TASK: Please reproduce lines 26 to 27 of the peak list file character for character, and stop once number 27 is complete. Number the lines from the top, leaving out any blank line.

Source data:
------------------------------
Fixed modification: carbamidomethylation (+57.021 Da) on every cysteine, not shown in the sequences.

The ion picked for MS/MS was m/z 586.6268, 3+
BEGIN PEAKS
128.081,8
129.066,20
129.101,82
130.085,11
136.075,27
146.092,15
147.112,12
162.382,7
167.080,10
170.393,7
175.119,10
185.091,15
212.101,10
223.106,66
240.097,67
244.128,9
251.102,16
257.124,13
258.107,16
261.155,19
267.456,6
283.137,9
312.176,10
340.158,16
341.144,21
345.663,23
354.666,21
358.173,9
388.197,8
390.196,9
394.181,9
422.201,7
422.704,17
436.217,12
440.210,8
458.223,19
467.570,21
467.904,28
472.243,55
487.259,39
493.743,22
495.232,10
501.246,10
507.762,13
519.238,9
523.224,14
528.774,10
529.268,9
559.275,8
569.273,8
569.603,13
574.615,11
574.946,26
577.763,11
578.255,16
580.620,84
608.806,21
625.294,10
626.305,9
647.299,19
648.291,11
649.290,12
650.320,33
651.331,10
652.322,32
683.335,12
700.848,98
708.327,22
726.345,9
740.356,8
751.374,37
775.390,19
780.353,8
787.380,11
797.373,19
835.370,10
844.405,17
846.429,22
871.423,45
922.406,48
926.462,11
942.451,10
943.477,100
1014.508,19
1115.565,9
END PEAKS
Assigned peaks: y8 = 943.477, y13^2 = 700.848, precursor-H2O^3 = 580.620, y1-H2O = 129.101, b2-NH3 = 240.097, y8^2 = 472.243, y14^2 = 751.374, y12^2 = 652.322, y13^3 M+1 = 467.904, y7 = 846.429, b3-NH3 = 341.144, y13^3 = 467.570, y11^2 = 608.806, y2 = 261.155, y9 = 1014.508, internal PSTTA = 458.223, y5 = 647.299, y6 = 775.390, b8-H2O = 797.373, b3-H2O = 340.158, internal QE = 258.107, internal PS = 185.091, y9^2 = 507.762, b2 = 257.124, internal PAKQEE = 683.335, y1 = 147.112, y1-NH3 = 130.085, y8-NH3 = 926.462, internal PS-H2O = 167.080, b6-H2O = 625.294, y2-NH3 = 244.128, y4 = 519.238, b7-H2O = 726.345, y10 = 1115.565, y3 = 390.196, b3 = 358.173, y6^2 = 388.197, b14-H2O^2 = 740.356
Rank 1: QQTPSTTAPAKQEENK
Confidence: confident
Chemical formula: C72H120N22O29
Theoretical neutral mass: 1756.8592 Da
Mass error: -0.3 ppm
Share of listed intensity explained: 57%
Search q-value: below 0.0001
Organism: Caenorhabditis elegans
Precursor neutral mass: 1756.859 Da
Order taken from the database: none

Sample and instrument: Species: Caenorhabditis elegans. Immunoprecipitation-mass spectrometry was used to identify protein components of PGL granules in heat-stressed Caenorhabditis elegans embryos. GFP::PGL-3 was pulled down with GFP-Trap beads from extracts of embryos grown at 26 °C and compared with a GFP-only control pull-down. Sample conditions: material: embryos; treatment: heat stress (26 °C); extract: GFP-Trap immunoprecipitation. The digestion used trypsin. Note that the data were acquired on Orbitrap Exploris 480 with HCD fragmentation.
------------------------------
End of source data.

312.176,10
340.158,16